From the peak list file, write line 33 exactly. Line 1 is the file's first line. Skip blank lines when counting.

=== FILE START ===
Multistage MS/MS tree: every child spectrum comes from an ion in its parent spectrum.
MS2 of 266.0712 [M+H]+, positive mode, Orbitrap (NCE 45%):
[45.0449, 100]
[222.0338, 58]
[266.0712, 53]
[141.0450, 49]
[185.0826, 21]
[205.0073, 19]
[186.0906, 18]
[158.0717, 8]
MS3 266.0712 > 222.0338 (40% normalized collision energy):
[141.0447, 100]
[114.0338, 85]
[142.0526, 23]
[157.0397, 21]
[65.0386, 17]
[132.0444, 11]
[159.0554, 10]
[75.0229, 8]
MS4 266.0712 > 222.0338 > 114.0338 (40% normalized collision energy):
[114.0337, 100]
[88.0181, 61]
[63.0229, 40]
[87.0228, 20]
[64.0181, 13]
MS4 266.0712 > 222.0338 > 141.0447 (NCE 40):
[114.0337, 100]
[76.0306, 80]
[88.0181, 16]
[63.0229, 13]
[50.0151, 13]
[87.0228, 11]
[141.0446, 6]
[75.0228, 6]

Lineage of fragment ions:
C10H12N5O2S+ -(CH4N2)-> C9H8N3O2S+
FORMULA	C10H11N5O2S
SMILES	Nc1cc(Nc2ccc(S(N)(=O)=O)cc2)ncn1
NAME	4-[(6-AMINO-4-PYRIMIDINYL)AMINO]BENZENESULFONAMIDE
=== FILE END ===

[141.0446, 6]